We do not speak the vernacular of sacrifices. In ancient times, when nearly every society had a rich tradition of sacrifices, I think people had a comfortable understanding of the meaning of each kind of sacrifice. Now, even great experts know sacrifices as a second language, a learned vernacular, that never feels entirely fluent.
Nonetheless, even if we do not understand sacrifices fluently, we can recognize patterns, the way we can recognize words and patterns in a speech in a foreign language.
Look, for example, at the series of sacrifices under the heading of hatat, sin offerings, as the beginning of chapter 4 of Vayikra (Leviticus).
When the anointed Cohen sins negligently, through inadvertence or by not paying careful enough attention, and does what he is commanded not to do, and then becomes aware of his sin, he brings a special sin offering of the Cohen Gadol the High Priest. He brings a bull for this sacrifice, and lays his hands on the head of the bull.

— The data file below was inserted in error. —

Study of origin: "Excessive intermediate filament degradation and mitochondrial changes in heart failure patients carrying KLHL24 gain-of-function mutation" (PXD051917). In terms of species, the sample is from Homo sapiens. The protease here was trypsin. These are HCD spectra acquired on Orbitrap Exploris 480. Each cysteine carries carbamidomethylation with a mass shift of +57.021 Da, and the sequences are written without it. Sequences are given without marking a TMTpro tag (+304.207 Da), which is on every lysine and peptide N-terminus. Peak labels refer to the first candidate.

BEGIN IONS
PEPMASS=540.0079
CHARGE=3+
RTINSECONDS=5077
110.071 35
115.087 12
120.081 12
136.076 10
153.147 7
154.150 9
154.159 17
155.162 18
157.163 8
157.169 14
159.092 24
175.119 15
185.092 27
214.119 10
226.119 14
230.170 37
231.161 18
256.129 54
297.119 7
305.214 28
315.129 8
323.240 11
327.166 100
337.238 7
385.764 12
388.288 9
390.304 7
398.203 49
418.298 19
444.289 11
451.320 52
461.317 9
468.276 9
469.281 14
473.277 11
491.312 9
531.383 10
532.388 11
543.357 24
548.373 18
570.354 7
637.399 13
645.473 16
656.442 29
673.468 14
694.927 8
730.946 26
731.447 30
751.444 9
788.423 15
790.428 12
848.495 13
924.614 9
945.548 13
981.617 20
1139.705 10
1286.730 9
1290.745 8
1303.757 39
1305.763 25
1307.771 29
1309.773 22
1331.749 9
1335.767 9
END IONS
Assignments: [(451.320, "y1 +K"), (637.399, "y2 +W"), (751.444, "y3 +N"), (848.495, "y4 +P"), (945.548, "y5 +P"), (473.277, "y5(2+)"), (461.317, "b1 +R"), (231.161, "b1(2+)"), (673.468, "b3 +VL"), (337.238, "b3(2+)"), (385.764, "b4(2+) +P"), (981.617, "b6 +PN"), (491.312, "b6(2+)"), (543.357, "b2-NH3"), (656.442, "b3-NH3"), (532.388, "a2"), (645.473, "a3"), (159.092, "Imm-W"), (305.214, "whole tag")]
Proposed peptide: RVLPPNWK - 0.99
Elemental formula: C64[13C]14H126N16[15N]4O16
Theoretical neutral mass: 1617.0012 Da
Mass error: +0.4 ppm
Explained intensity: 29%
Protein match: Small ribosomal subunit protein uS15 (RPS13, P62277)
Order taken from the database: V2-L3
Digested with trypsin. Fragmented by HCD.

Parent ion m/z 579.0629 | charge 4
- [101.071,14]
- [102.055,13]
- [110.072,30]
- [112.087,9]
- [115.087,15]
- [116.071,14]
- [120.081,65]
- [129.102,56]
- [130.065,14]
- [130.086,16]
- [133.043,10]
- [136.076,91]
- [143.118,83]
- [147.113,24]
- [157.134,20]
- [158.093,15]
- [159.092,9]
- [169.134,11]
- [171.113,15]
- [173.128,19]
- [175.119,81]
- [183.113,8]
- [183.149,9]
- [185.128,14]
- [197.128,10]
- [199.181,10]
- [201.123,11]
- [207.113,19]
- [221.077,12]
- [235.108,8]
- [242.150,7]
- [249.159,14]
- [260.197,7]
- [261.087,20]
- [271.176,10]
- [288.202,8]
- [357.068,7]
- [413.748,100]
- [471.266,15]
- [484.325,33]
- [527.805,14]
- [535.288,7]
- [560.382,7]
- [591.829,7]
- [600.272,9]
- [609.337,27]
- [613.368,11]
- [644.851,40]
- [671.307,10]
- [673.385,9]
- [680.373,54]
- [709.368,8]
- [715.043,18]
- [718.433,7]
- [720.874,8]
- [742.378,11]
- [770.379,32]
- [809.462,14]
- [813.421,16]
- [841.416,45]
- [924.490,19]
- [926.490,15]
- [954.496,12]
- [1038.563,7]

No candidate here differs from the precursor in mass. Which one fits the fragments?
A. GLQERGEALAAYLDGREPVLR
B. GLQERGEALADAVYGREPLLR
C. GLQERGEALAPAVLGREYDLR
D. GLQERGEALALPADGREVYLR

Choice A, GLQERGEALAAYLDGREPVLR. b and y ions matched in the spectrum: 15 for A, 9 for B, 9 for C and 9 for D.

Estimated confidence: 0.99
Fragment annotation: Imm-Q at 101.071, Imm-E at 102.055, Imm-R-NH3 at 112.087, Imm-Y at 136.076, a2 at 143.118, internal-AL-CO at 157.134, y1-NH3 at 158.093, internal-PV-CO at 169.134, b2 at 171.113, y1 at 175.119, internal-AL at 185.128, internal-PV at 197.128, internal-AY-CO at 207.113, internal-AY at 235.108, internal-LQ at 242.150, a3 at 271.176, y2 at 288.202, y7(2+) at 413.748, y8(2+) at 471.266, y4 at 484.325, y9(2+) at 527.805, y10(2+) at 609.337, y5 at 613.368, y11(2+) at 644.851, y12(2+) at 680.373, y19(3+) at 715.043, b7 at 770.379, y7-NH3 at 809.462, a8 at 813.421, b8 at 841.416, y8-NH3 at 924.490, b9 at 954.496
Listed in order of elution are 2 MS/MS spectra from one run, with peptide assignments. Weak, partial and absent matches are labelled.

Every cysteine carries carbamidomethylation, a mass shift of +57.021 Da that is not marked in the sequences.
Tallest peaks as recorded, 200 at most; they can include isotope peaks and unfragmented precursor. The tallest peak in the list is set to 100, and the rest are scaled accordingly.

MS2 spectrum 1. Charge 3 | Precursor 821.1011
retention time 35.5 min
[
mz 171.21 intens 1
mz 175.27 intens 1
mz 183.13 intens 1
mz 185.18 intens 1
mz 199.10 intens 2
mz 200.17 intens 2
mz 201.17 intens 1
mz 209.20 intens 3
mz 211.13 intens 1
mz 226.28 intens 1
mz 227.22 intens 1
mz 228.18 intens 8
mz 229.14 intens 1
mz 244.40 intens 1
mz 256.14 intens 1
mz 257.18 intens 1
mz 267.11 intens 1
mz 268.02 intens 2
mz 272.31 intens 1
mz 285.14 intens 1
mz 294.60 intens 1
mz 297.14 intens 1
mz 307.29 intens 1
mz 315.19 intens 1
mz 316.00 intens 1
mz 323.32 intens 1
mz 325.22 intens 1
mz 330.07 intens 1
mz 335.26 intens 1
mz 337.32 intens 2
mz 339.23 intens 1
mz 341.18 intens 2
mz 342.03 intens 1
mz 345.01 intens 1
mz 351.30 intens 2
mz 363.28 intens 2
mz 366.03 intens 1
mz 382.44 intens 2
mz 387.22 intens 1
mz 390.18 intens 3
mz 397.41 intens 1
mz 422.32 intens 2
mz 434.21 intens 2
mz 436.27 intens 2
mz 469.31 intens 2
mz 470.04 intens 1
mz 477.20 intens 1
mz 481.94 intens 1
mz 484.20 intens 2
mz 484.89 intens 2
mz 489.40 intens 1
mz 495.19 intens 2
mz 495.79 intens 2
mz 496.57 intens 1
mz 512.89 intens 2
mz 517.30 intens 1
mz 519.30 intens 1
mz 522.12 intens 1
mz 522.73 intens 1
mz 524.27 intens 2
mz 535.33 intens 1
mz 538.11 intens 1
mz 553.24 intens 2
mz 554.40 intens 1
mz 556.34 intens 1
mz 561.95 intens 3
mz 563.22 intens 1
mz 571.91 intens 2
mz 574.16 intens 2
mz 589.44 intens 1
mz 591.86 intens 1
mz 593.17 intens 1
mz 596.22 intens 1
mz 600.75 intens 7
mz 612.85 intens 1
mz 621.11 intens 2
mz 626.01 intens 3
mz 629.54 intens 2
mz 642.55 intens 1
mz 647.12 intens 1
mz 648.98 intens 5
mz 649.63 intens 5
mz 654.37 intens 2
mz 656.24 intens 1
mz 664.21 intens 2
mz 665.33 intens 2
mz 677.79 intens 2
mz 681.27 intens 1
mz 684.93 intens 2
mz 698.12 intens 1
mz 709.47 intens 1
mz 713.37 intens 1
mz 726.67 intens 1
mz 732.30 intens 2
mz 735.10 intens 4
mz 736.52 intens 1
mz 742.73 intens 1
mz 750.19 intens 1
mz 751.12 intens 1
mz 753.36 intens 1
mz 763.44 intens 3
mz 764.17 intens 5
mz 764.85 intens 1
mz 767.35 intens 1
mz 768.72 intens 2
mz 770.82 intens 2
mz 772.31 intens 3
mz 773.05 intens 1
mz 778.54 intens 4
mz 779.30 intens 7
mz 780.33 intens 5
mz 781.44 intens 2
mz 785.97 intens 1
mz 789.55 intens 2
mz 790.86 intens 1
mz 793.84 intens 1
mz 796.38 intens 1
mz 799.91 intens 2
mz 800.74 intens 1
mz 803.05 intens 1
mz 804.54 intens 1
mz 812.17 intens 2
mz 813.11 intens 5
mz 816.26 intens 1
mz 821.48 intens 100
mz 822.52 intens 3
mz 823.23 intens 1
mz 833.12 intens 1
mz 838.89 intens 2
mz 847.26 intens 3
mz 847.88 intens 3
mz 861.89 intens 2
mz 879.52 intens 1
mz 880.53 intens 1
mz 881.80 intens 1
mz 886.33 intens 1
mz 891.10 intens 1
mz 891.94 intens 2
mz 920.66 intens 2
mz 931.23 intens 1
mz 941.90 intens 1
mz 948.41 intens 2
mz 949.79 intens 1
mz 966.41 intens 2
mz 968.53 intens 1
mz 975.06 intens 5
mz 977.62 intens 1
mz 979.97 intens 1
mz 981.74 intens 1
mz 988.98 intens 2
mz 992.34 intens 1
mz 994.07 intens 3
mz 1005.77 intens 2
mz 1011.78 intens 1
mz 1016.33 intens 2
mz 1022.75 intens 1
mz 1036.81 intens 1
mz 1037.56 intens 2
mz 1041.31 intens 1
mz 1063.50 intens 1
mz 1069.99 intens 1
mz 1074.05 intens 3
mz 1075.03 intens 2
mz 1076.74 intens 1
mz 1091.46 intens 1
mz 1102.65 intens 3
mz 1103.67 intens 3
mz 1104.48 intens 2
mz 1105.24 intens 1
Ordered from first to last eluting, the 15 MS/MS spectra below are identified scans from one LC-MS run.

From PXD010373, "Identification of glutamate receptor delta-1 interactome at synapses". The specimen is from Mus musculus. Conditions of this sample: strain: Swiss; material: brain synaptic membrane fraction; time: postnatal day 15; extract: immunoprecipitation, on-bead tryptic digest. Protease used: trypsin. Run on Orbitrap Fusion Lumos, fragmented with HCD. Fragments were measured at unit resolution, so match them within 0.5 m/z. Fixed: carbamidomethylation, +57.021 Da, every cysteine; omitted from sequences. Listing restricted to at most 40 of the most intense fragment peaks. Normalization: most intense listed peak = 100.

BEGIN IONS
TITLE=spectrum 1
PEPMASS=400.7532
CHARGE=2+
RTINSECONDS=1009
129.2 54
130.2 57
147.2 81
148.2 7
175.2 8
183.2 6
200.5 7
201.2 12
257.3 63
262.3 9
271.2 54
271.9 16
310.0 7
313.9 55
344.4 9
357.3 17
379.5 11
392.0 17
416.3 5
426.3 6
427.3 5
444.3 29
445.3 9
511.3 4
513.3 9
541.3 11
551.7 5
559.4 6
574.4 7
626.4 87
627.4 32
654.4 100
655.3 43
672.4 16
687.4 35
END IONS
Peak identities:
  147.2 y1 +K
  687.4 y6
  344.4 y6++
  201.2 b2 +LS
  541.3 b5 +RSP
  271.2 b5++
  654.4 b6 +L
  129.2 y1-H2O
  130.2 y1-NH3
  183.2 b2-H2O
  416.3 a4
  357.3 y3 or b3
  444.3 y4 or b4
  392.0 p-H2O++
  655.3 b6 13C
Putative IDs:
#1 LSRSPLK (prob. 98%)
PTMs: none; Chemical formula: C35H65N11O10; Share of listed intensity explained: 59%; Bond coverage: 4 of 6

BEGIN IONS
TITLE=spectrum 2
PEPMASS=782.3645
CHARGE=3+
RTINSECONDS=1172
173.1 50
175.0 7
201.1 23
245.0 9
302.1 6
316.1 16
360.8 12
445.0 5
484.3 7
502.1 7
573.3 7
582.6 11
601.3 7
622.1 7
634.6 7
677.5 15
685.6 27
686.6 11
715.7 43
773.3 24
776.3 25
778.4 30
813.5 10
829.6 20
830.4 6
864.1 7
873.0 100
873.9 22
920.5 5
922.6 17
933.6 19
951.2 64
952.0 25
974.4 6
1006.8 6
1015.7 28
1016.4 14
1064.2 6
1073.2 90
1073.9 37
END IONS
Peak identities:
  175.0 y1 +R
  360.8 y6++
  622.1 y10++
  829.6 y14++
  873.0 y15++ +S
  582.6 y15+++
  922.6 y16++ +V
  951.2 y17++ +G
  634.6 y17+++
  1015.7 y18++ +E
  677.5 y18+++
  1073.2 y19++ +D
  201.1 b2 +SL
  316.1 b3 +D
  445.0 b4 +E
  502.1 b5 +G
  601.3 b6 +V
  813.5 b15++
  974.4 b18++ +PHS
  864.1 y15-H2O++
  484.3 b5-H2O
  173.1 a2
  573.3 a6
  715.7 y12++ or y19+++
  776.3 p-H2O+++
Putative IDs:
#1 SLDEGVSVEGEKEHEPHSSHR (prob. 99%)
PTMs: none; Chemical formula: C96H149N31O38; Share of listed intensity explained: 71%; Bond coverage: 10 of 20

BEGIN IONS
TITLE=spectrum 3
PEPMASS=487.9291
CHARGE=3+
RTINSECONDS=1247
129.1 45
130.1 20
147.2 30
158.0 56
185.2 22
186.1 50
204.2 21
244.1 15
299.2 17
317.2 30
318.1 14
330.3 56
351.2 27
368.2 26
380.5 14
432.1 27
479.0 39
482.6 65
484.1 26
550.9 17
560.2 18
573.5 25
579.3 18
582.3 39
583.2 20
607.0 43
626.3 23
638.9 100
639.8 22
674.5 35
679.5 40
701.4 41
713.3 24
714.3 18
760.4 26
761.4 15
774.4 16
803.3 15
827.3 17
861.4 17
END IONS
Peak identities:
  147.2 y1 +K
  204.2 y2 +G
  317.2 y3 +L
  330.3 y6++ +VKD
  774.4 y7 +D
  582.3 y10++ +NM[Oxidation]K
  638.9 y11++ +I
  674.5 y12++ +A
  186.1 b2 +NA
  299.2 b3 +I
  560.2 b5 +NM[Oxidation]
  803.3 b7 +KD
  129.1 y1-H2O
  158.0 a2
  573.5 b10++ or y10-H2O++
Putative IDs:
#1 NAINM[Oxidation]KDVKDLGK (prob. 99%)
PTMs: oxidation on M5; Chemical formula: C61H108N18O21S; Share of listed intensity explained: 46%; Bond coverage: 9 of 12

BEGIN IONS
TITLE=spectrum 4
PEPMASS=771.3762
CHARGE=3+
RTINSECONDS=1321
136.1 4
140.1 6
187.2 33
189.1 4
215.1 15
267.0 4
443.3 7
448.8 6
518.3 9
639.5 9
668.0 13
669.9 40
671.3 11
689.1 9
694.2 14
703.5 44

When the entire community of Israel sins, misses the mark, falls short of its duty, and does one of those commandments which we are commanded not to do, we bring our sacrifice, also a bull. The elders of the congregation lay their hands on the head of the bull.
How can the entire congregation of Israel sin? What kind of sin does involves the entire congregation? The rabbis of the Talmud, perhaps taking their cue from the verse that specifies that the elders lay their hands on the head of the bull, explain that this occurs when the high court, the Sanhedrin, issues an erroneous ruling that the congregation follows. When the members of the high court realize their error, they must bring a bull as a sacrifice. They earn forgiveness by this sacrifice.
Apparently the high court, the Beit Din HaGadol, can err. Not only can the greatest individual scholars err, but the collective of the greatest scholars and religious leaders can put their heads together and get it wrong. Even the Beit Din HaGadol is not infallible.